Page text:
Bill Clinton photo

Remarks on Proposed Tobacco Legislation

May 20, 1998

Thank you very much. First of all, I'd like to thank Tara and Emily. There's really nothing much more to say after their presentations. They weren't so muted and shy; I think we all got the point. Didn't you think they were terrific? Give them another hand. [Applause] I thought they were great.

I'd like to thank all the Members of Congress who are here. I think they were all mentioned except we missed Congressman Borski who is in the first seat. No minister would do that in a congregation. [Laughter] Thank you for being here, all of you. Thank you, Reverend Jackson. I thank the public health advocates who are here. I thank the young people who are here, both behind me and a few out there in the audience. I thank the parents of our speakers who came and other parents who are here for what they have done.

I can't thank the Vice President enough for his longstanding and absolutely passionate, indeed, all-consuming interest in this issue. I think it would be fair to say—he talked about how we looked at the issue and all the obstacles to it, and I went ahead. The people that had the most influence on me were the Vice President, the First Lady, and our daughter. And that was three—if there were 300 million on the other side, the three would have a majority. So I thank them all, and especially the Vice President, for years and years and years of dedicated work on this issue.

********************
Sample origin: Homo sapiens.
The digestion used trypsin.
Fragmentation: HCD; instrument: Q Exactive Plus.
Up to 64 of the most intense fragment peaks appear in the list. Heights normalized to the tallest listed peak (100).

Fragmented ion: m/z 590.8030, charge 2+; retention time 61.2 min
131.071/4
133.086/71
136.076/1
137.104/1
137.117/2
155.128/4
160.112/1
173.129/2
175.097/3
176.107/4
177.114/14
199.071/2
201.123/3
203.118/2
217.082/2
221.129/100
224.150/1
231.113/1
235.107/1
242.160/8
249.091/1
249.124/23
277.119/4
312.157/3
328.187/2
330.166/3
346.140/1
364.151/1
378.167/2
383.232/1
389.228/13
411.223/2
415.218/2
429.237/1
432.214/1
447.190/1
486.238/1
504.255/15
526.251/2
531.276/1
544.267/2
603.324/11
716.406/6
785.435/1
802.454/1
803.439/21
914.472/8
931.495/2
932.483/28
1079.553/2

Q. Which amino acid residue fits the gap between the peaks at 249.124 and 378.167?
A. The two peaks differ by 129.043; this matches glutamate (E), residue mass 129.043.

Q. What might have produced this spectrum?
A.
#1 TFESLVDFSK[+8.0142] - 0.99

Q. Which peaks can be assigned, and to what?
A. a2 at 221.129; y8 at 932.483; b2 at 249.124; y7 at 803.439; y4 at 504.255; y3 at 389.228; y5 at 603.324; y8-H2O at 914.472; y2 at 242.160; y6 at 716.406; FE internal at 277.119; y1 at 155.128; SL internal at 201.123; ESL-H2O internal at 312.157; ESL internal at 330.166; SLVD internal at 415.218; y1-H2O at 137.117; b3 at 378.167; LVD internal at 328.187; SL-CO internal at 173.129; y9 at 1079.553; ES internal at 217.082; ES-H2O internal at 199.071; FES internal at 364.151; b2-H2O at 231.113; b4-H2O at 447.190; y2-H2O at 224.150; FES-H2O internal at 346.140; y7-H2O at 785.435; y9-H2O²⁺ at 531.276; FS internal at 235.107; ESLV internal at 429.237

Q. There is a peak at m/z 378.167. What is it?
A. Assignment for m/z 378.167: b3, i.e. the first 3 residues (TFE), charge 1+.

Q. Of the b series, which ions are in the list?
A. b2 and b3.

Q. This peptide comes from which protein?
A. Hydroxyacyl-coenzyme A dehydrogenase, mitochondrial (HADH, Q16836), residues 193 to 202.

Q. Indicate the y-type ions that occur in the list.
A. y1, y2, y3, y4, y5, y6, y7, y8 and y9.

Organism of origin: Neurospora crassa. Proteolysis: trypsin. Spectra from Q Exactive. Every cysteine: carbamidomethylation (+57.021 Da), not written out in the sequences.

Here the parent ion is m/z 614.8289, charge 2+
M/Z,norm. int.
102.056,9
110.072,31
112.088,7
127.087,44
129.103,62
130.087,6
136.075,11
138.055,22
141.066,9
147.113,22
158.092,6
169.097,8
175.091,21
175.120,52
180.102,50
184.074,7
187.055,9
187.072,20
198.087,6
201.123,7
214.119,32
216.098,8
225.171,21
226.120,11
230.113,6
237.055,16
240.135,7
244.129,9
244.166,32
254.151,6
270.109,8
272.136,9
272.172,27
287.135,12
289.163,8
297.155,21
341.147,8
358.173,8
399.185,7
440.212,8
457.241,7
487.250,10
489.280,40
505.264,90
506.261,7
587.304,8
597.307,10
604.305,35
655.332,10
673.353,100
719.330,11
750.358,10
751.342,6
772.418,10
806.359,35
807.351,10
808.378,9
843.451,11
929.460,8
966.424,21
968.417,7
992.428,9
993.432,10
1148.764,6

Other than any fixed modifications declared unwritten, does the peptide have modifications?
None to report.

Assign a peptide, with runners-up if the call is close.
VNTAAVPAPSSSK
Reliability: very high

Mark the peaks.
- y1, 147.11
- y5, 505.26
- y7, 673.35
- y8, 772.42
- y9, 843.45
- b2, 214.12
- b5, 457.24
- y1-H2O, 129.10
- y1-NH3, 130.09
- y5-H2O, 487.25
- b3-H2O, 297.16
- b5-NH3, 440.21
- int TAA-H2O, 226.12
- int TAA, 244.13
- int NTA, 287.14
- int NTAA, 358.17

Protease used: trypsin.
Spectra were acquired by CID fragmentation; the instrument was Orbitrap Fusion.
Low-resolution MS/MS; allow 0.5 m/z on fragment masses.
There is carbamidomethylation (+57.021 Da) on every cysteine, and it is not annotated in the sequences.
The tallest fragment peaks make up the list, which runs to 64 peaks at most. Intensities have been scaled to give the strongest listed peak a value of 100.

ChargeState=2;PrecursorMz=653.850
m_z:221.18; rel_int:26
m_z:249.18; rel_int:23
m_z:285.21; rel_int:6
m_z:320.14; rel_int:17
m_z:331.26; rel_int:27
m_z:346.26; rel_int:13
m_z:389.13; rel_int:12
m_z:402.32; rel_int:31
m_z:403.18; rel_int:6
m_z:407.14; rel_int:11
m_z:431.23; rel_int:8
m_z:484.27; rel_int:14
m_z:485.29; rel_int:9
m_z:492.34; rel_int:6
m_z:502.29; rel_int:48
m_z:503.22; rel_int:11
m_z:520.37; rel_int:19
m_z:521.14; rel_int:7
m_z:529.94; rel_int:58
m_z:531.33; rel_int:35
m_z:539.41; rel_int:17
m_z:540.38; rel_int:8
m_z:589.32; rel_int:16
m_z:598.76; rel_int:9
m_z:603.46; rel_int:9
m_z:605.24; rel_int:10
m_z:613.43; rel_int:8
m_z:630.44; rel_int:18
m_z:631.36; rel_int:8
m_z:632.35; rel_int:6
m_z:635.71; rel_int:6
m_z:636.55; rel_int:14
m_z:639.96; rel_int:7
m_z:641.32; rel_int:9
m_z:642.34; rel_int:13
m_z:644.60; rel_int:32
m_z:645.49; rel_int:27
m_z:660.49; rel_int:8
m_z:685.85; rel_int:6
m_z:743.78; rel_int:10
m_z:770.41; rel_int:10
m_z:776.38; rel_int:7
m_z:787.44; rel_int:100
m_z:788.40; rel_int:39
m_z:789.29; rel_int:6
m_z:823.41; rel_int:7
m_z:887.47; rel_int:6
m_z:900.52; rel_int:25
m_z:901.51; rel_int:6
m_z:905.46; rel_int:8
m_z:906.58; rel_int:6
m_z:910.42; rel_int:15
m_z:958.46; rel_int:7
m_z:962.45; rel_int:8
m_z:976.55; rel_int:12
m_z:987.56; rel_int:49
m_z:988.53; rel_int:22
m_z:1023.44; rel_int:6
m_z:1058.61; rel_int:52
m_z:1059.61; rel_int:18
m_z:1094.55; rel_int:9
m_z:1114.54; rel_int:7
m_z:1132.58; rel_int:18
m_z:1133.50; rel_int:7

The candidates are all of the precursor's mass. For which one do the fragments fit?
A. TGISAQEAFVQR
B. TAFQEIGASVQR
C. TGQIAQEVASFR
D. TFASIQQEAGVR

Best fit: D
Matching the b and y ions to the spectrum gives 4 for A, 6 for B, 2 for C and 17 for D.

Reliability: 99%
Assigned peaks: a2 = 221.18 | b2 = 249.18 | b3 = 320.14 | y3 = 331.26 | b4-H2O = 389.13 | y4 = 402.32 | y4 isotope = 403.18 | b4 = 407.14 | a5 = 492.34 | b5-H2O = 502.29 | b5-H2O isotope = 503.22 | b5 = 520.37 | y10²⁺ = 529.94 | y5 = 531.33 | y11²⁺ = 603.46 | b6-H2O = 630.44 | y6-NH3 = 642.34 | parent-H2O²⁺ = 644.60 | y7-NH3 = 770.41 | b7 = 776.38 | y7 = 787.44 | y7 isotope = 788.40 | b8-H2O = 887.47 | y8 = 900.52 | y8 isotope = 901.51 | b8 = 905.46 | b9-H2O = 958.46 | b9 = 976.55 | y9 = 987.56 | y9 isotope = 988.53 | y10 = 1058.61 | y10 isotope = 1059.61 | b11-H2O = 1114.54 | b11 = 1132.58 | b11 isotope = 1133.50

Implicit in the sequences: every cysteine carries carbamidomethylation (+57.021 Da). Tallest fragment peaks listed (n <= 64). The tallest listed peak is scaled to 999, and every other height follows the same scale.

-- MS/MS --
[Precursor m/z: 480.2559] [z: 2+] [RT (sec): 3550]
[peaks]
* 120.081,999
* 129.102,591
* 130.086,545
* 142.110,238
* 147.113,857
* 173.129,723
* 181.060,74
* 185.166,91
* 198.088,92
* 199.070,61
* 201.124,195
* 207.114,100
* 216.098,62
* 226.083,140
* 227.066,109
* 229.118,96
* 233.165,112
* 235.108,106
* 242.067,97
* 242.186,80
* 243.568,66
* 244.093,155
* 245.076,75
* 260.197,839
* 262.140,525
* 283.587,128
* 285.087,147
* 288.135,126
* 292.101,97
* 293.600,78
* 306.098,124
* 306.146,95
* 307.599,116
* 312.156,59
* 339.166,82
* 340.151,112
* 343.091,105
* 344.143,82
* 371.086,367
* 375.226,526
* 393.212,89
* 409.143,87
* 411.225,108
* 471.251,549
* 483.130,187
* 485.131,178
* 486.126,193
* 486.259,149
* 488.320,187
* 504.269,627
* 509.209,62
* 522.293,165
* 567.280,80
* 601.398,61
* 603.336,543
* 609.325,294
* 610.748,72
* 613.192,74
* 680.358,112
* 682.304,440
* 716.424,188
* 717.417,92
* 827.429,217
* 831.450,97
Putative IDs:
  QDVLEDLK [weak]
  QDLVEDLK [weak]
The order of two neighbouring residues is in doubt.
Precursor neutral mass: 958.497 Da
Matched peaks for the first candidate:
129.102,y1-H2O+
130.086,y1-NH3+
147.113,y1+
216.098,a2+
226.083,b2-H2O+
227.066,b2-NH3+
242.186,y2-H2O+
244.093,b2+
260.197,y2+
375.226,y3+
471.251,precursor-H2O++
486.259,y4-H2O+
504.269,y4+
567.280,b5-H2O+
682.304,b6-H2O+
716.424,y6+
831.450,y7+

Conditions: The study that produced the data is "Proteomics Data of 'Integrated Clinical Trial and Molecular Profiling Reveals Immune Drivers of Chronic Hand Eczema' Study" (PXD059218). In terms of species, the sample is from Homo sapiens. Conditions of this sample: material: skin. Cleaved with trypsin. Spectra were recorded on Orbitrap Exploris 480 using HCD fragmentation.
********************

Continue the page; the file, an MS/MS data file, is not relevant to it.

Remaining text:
This morning I was thinking that when I was the age of—even younger than most of the people here in the audience, most of the children here, the biggest public health threat to us was polio. America went to work and conquered the disease, and I was actually part of the first group of children to be immunized against polio.

Today, we all know our greatest public health threat to our children, and indeed to all Americans, are all the related things that can happen to people who are addicted to tobacco. I was a little older than most of the children here when the Surgeon General sounded an alarm that has grown louder, clearer, and more difficult to ignore every year, the warning that smoking kills.